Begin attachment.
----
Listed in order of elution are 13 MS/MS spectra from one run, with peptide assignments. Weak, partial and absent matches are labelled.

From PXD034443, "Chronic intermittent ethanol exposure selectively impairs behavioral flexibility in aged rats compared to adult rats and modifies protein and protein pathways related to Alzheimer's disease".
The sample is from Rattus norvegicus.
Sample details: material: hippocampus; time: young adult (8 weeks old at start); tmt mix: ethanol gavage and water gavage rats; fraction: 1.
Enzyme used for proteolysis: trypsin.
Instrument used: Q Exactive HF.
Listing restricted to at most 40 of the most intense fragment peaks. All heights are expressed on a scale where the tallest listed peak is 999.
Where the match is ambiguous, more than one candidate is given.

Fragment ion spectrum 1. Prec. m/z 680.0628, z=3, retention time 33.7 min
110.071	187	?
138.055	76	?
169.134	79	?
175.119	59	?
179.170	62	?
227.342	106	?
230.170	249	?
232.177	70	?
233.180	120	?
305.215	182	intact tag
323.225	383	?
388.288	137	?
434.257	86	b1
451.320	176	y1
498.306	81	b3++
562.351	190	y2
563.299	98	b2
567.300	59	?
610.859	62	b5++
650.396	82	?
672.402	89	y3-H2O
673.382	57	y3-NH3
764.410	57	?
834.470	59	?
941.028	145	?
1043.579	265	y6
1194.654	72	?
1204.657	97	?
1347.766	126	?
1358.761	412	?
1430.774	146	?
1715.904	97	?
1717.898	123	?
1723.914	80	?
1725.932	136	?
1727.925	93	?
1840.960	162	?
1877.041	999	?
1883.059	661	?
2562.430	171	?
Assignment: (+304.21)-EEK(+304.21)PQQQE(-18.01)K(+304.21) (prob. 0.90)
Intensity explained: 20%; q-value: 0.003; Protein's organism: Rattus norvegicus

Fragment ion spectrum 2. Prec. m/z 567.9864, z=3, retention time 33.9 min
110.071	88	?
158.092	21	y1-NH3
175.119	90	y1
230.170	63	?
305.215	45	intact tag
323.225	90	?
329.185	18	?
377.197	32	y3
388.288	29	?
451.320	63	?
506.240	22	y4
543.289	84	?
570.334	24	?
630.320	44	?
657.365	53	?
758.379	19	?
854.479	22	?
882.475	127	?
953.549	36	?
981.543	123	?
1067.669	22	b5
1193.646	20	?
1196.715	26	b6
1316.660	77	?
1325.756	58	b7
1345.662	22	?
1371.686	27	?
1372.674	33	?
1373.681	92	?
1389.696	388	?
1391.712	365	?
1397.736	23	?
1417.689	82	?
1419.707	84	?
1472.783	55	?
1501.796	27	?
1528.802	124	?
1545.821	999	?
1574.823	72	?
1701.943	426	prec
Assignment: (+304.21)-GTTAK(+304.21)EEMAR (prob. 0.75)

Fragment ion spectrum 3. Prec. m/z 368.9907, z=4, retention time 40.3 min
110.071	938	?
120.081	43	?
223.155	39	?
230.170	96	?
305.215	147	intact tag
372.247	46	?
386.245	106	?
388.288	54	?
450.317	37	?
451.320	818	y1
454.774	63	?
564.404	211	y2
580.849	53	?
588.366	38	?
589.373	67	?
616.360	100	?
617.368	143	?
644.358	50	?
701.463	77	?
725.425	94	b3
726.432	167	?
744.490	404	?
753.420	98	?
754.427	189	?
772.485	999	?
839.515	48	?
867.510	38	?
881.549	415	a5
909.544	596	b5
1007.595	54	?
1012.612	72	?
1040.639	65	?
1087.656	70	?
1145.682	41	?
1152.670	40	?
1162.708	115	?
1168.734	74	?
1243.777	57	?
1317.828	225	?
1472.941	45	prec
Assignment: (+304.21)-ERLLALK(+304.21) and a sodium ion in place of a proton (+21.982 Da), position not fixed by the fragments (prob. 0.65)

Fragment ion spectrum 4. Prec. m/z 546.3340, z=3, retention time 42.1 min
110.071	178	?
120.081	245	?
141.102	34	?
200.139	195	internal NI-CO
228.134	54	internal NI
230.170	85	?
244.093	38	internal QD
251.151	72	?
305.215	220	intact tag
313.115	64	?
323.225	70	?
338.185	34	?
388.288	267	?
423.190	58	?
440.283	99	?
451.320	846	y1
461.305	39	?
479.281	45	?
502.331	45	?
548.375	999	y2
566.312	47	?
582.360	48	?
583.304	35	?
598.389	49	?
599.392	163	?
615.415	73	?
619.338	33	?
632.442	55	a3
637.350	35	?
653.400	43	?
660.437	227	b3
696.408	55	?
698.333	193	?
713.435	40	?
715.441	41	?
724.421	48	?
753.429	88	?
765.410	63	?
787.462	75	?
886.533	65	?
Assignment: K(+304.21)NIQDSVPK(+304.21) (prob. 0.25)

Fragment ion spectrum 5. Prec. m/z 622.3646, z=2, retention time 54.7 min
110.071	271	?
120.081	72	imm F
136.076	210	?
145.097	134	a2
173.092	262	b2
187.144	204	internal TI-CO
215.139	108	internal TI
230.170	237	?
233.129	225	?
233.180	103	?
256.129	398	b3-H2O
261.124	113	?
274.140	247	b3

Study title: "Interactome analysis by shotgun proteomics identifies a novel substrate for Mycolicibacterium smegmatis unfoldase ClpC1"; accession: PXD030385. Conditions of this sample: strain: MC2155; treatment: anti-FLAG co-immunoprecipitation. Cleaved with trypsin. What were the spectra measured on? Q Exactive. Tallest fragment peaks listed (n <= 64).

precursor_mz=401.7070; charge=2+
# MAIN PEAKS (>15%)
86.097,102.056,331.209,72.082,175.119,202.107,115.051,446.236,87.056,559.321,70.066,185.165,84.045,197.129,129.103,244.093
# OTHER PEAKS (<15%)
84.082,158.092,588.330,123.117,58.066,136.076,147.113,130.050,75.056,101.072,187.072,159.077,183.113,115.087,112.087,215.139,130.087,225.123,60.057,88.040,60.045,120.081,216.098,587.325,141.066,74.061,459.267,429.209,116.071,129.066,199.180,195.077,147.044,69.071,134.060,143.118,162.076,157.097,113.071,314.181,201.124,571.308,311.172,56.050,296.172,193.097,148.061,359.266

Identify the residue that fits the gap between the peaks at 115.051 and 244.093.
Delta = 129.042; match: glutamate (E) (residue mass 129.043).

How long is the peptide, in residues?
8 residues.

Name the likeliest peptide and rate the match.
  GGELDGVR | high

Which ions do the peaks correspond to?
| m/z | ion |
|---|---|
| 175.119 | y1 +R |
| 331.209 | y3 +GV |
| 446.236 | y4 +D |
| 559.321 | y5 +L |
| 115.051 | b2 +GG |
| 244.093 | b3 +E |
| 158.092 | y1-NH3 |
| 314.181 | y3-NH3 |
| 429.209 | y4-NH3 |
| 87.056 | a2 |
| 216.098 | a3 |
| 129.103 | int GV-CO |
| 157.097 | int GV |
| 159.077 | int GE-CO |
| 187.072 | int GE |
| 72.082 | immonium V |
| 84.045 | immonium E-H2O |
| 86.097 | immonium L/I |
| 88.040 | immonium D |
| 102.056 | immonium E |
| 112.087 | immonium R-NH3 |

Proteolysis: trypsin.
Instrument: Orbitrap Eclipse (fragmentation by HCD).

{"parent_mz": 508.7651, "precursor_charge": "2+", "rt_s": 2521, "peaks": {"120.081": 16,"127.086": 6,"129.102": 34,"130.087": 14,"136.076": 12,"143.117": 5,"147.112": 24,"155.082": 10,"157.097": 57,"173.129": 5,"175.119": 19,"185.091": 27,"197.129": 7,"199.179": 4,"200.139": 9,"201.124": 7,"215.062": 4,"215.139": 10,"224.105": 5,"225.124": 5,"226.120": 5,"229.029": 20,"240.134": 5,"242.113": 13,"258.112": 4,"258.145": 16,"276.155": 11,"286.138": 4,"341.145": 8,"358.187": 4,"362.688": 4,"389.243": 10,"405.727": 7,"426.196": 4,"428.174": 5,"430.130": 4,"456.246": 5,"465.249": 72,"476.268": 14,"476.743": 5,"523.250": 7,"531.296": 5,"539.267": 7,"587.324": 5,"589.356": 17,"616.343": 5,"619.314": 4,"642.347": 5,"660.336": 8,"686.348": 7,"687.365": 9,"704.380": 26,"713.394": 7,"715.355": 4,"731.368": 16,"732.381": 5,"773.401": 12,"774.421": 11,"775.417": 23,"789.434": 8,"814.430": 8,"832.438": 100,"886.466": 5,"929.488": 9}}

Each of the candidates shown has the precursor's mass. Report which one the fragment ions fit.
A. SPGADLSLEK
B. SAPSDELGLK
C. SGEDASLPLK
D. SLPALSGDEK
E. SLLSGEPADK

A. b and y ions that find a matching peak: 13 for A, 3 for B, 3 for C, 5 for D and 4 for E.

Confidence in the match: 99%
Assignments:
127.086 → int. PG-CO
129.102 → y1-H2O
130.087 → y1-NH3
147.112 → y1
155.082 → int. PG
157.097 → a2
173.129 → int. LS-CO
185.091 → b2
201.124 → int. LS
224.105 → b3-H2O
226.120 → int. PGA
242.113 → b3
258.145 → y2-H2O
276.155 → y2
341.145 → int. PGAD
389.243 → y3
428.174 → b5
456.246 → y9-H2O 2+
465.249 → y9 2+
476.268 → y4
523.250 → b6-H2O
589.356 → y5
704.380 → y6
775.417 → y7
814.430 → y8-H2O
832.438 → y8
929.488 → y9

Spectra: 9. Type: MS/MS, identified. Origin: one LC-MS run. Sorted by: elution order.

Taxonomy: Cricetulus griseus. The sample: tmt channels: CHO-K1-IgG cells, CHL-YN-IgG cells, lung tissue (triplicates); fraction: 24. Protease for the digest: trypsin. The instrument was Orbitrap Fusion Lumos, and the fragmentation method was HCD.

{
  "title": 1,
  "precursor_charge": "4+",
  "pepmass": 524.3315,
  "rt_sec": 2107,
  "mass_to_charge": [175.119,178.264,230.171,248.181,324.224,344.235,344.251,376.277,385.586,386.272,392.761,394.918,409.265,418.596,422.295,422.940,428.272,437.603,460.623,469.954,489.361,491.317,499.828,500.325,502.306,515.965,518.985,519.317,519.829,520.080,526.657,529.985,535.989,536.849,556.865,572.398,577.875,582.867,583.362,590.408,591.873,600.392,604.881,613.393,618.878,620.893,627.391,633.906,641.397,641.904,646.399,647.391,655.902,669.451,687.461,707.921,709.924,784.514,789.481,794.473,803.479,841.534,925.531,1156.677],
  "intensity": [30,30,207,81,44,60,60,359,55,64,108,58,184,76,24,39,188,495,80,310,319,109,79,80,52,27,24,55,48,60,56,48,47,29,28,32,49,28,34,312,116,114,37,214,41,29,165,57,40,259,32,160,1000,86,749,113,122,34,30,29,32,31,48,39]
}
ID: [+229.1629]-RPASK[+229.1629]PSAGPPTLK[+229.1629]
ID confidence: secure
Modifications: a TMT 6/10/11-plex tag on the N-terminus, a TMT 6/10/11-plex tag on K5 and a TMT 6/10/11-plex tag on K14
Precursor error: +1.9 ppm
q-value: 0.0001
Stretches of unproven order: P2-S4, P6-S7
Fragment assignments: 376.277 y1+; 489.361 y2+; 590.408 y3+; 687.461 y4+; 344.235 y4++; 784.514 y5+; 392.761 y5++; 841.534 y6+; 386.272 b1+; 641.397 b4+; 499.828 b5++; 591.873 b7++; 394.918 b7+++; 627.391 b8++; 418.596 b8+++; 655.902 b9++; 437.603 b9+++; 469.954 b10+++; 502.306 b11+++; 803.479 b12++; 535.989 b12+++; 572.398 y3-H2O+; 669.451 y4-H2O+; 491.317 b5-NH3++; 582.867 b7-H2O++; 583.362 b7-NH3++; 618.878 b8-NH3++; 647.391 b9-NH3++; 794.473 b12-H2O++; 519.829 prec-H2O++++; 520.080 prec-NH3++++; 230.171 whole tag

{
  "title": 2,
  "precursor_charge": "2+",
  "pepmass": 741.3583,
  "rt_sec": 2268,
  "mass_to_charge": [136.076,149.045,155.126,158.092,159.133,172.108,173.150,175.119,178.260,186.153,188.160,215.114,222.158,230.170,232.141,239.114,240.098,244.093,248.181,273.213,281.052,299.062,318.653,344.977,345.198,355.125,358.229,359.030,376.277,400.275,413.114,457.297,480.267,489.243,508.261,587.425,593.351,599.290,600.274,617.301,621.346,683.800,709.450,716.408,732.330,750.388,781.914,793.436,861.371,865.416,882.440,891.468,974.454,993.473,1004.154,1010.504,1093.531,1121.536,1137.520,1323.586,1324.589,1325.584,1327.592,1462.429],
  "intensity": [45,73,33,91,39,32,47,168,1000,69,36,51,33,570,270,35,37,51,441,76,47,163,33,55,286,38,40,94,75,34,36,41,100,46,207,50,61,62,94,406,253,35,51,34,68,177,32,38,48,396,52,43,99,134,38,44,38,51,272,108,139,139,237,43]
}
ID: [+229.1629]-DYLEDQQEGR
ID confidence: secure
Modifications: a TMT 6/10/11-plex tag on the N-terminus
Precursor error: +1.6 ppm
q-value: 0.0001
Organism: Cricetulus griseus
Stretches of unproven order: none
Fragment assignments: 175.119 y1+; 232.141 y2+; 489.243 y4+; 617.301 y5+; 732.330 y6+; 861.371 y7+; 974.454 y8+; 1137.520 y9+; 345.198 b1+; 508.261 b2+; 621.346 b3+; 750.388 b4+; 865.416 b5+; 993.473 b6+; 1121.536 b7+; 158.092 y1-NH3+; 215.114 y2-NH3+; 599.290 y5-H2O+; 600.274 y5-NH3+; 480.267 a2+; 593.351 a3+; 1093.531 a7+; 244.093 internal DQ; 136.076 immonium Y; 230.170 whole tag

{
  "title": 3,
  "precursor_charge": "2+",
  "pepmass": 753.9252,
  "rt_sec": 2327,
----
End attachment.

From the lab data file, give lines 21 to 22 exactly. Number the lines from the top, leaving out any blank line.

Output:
388.288	137	?
434.257	86	b1